An outdated process - Change the system not the Cabinet

THE idea of a Cabinet reshuffle seems to be gaining momentum, but whether Taoiseach Brian Cowen will be swept along in the excitement remains to be seen.

If Mr Cowen’s natural conservatism prevents him from making substantial changes, then the relatively limited alternatives may convince him that caution is again the better part of valour. Dipping into a relatively shallow gene pool and constrained by the fact that anyone to whom he offers a Cabinet post must be a member of the Oireachtas, Mr Cowen does not seem to have too many game-changers waiting on the subs’ bench. If he, as he certainly would, factors in party interests by recognising geographical expectations his options are even less alluring. This is one of the consequences of our electoral system where the cut-throat turf wars and overriding local demands produces, by and large, under-qualified and overstretched politicians who are not natural catalysts for change.

This may be why we were among the very last of the last century’s new democracies to adopt it.

The 1937 Constitution insists that ministers are members of the Oireachtas. This contradicts the practice in most other democracies where powers are held separately. In those countries parliamentarians are usually barred from simultaneously holding ministerial office, either by law or by precedence.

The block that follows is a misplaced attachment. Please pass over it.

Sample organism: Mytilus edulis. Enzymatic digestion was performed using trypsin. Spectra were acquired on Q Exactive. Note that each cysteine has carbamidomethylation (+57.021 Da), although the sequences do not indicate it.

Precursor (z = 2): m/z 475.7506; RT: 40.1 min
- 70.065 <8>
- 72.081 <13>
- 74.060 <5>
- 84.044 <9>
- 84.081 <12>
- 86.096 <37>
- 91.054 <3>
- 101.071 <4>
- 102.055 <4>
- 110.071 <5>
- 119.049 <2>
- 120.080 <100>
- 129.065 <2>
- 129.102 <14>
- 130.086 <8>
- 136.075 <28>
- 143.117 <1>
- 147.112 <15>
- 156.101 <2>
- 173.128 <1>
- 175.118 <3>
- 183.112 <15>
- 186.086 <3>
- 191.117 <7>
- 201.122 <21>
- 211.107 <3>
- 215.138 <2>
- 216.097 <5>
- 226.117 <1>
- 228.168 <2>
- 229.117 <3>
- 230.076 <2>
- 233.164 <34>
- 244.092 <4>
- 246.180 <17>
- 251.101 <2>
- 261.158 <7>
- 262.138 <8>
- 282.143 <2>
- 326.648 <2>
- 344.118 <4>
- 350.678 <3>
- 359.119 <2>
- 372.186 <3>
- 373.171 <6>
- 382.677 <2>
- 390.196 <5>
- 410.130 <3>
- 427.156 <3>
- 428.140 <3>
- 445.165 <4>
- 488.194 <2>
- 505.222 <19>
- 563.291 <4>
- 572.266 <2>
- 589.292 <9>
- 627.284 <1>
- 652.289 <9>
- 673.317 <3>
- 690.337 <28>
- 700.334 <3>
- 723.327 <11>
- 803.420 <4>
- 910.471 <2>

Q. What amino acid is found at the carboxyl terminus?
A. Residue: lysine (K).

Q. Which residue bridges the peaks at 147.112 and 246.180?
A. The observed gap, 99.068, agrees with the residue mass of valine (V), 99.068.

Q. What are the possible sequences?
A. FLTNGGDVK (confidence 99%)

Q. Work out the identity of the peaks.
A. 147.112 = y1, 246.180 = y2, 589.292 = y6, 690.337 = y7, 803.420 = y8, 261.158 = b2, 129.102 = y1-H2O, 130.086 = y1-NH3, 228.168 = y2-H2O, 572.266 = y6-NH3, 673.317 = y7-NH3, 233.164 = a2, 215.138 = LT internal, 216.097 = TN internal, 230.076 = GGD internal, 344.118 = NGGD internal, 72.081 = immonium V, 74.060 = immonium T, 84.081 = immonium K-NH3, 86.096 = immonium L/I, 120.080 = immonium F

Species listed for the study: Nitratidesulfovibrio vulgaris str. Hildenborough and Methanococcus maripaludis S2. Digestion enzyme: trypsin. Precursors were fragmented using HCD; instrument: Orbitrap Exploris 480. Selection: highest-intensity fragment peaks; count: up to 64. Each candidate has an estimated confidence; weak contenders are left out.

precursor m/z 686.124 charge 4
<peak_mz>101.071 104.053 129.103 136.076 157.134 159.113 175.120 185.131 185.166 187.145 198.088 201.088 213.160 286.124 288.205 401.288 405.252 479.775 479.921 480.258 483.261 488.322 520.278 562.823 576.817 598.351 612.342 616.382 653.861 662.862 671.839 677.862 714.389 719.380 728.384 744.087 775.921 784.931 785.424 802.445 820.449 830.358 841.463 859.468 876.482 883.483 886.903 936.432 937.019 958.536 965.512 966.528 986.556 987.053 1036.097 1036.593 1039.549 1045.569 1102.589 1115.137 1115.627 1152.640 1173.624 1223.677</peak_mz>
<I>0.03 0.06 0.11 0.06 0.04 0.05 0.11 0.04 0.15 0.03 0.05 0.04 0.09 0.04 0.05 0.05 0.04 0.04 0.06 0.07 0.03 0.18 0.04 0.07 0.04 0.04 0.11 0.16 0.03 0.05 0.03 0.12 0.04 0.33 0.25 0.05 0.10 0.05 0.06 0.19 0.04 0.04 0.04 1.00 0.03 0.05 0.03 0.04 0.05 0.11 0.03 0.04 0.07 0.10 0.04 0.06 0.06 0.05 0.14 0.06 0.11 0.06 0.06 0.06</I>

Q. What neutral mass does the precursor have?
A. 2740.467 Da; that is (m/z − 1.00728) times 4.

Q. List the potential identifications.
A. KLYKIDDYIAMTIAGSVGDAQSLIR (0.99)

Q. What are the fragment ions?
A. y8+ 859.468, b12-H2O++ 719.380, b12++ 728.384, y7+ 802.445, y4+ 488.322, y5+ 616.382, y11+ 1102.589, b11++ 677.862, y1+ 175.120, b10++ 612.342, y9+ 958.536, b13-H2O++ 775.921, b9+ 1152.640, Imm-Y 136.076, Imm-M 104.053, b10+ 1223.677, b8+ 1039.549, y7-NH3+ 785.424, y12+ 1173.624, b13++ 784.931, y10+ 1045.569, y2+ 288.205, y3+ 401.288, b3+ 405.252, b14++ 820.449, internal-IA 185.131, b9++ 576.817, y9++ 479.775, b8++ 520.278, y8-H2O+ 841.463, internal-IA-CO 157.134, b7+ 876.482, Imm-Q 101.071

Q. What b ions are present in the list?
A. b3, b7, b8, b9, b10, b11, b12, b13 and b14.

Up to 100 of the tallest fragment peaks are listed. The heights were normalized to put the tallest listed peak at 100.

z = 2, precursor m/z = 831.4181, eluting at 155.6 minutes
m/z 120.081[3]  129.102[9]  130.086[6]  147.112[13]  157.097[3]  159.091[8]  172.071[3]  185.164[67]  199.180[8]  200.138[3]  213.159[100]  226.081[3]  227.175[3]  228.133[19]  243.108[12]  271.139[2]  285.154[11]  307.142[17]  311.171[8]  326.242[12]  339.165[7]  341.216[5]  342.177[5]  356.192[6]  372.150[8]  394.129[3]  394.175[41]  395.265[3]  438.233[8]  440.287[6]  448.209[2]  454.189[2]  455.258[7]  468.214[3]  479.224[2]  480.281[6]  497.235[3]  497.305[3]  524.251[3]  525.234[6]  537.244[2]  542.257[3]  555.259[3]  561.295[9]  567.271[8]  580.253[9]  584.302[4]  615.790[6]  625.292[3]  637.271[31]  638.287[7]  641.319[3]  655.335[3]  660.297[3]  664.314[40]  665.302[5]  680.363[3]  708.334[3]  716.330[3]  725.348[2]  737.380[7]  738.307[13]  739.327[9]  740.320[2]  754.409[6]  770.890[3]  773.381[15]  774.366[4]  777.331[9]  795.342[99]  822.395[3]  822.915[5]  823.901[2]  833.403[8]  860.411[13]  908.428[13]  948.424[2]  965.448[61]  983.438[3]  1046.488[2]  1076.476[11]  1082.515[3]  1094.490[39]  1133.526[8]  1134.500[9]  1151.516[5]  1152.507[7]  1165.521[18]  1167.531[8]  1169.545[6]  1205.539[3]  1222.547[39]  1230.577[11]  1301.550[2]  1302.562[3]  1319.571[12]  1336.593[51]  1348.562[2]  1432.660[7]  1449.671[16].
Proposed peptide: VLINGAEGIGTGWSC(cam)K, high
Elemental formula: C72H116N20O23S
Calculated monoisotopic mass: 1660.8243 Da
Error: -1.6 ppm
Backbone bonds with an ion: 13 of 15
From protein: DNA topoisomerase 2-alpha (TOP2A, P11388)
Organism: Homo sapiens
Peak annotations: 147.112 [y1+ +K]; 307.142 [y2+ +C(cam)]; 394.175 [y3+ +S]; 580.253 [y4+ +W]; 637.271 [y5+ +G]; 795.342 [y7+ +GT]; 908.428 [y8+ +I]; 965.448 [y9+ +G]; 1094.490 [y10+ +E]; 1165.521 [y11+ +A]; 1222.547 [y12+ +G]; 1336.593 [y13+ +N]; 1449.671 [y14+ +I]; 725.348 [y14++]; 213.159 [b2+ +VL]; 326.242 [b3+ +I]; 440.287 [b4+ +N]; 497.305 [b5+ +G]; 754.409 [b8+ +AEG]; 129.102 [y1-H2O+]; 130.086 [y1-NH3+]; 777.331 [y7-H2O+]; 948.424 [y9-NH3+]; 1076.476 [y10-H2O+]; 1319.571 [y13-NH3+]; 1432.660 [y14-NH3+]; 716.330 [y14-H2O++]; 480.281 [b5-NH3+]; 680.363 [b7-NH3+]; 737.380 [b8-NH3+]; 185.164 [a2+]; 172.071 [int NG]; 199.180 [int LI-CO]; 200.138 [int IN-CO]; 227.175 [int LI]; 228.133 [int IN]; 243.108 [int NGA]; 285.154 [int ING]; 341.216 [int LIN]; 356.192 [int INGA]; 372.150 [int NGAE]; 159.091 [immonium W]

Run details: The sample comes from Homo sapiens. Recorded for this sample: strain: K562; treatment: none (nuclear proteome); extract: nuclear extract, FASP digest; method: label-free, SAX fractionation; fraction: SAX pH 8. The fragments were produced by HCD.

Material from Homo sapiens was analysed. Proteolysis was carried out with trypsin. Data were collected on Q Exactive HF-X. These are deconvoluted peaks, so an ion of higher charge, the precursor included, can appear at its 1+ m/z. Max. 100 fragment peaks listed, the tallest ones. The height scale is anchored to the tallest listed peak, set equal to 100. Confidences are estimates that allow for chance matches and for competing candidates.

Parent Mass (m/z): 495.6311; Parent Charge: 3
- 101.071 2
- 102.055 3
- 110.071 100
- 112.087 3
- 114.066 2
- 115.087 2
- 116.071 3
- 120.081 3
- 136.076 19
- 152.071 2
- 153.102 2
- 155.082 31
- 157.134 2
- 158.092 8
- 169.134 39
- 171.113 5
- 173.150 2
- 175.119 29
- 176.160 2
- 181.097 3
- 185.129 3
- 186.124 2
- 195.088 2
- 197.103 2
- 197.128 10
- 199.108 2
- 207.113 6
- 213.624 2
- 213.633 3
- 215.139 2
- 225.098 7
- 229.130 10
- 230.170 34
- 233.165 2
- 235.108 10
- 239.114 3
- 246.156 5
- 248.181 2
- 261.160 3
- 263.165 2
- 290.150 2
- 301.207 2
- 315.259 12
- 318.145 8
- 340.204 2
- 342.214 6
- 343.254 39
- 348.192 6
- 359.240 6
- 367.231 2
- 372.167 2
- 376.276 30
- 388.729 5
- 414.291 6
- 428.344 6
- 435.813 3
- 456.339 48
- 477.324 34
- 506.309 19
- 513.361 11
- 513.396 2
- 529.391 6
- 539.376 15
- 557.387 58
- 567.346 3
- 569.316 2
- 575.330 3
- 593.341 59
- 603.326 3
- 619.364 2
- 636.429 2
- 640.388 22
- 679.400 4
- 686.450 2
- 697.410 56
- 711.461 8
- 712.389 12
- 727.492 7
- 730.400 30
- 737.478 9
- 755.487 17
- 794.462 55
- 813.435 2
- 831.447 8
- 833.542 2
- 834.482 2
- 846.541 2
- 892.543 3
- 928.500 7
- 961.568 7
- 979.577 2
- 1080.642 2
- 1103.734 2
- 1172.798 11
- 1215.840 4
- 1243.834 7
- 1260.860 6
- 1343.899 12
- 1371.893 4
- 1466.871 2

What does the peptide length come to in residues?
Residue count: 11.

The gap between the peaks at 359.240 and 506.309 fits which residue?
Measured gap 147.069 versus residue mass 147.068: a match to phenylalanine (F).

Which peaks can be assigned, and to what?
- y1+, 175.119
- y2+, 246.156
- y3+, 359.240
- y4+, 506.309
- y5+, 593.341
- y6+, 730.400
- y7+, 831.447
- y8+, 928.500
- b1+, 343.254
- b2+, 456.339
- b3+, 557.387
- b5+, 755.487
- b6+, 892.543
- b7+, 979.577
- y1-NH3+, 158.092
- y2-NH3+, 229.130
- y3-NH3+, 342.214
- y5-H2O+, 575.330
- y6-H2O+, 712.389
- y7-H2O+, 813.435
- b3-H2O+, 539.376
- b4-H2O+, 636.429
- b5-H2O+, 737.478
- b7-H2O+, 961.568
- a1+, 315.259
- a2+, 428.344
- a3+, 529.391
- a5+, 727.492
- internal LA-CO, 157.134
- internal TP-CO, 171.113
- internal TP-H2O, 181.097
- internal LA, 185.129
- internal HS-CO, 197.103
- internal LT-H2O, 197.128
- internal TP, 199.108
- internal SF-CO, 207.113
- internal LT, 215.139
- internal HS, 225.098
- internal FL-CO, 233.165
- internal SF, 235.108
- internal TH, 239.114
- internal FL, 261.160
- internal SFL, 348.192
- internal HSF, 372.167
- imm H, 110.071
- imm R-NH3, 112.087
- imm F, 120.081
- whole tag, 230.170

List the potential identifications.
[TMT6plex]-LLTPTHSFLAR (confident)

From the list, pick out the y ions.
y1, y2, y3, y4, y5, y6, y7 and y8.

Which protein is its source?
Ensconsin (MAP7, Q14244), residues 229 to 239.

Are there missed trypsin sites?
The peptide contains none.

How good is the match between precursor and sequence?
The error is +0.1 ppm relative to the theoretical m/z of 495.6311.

The benefits are obvious – ministers concentrate on being ministers. In Ireland most spend as much time trying to ensure that they are re-elected as they do running their departments. This has obvious but negative implications for formulating and executing policy. We expect our ministers to work with one hand tied behind their back. They do but we pick up the tab.

If there was a clear division between parliamentarians and cabinet members it would also allow Mr Cowen to recruit beyond the tiny pool of professional Irish politicians. What a relief that might be for him and for the rest of us too.

In very many democracies experts utterly divorced from politics, but with management skills and a record of real achievement, make up the cabinet. The objective is to get things done.

We have adopted, or have been duped into adopting, the wrong idea that appointing unelected experts is somehow undemocratic. Anyone who imagines this to be so should look at how politics work in comparable countries where ministers are never parliamentary deputies: Austria, Holland, Sweden, Norway, and Switzerland for instance.

We can struggle along, blindly convincing ourselves that the skills needed to get to the top of politics’ greasy pole – and stay there – and the skills needed to properly run a department of health, education or finance. This is so obviously not the case that it is hard to imagine why we even entertain the idea.

We, however, get the politicians we deserve and, if we do not insist that structures are changed for the benefit of the country, we deserve what we get.

Mr Cowen may be considering changing his Cabinet, but changing the architecture of our political system would be much more beneficial.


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